Weeding Out the Good Reads

Contributing writer Savanah Burns wrote this post offering advice and starting points to writers hoping to submit work to contests and literary journals.

My friend has a habit of reading the last page of a book, before ever looking at the first page.

Another friend doesn’t judge a book by its cover, rather they glance at its spine.

Yet another friend does this thing where they looks at a book’s sleeve, reads the author’s biography and pretends to talk to the author by wondering, how did you get from point A to point B? How can I get published?

The Texas Review Press (TRP) pieces together novellas, novels, and chapbooks. Before that’s possible, TRP readers wade through the slush pile, so their preliminary judges and contest judges can pick from there. Slowly they weed out the good reads. The winner gets to have interested buyers read the last line of their book, judge the spine’s design, or have a reader wonder how they as a writer have got from point A to point B.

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The Gordian Review is accepting submissions for their 2017-18 issue. 

TRP readers have a lot of manuscripts that hit their desks. Stacks upon stacks, and they read every single one of them. There are certain things judges and readers can tell about a manuscript pretty early on. What they look for is usually more than a nice idea or pretty language. The quality of writing and formatting matters as much as the story itself. TRP readers look for how well thought out a book is, considering elements such as grammar, structure, consistency, logic, voice, and everything that is working (or isn’t working) within a manuscript.

So what might TRP’s judges be looking for?

There are several things that factor into determining if a story at making it into the finals of a TRP contest. For the time being, though, here is a list of five items TRP does look at:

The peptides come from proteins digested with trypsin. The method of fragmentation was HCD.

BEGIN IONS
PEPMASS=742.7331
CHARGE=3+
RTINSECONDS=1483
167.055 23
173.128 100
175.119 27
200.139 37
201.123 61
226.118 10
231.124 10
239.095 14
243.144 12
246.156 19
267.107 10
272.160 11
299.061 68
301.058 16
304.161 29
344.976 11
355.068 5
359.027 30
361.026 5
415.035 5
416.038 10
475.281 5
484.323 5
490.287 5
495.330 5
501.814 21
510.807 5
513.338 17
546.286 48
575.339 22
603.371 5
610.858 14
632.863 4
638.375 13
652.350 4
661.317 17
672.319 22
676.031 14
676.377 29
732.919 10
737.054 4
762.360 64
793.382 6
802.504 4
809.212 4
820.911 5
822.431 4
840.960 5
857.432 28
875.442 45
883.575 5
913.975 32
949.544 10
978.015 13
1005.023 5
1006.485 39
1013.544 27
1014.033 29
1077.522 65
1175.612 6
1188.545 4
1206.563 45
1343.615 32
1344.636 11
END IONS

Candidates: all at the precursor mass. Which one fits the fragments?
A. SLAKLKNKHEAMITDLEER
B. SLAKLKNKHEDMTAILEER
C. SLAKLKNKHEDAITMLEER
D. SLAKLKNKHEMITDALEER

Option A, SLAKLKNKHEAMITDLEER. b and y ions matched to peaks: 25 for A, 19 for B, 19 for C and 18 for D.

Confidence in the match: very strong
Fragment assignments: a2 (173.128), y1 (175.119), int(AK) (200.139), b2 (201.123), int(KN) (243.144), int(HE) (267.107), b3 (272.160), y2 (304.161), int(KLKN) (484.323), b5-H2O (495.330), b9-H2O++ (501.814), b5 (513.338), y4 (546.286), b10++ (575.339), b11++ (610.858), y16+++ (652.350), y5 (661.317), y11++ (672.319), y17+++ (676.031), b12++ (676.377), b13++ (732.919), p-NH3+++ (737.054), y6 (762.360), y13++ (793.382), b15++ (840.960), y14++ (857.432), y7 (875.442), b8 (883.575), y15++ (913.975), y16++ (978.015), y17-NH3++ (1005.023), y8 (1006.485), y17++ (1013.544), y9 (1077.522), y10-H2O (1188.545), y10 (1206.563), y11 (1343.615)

1. The Hook

A hook can be a gripping sentence, paragraph, or pages. A hook might be the voice of a character, immediate conflict, imagery, language, dialogue, world building, and more. The point of a hook should be to gain the readers interest; it’s inciting.

However, a hook doesn’t stop at those first pages. There are some writers that can make an entire chapter a hook for the rest of their manuscript. Some writers start with a page hook, then use a hook again at the end of their chapter. The effect is that the reader feels the need to keep reading because the end of the chapter left them asking a question, or wondering how an unresolved issue will play out. That’s the goal; making the reader not want to put down the book.

Quick tip: Look at the first line, paragraphs, and pages from your favorite books.

  1. Show, don’t tell.

“Show, don’t tell” refers to writing that aims to give the reader an experience, rather than skipping through all of the good parts. Showing is going to include action, dialogue, thoughts, feelings, and sensory details.

Don’t:  Mark was angry at Maggy for cheating.

Do: Mark’s lips tighten when Maggy says, “Copying and pasting from the web is not plagiarism.”

Don’t:  Mrs. Kellin is a helpful teacher.

Do: Mrs. Kellin picks up chalk and writes a problem on the blackboard, then waits for a student to ask for help.

Writers need to put in the work to make a feeling impact the reader. Showing can help achieve this. For example, if a character loses a family member, then make sure the reader has met the deceased long before the character passes away. (Though, there are exceptions to this example.). The reason for this is so the reader can grieve with the character, unless the reader is asked to experience something else, and there is a different effect intended; The Stranger comes to mind. Another example is when a character goes through a change. The writer needs to show that transition. This will need a slow build and requires planting ideas throughout the narrative.

Quick tip: Look for these words: was, am. Also avoid exposition, tangents or monologues, backstory, summarization, and flowery description.

  1. Chekhov’s Gun

This term refers to making sure an author delivers what the reader is expecting.

“Chekhov’s Gun” is a concept that describes how every element of a story should contribute to the whole. It comes from Anton Chekhov’s famous book writing advice: “If in the first act you have hung a pistol on the wall, then in the following one it should be fired. Otherwise don’t put it there.” – “Chekhov’s Gun: What it is and how to use it like a pro”

For example, if you write about a gun, the reader will expect that gun to off. If the gun doesn’t go off, the reader might be disappointed.

Quick tip: Ask someone to read your work. Get feedback. Read and try to notice when you expect something to happen, then try to trace back to where the novel planted that idea and that expectation. Make adjustments as needed.

  1. Make Your Dialogue Count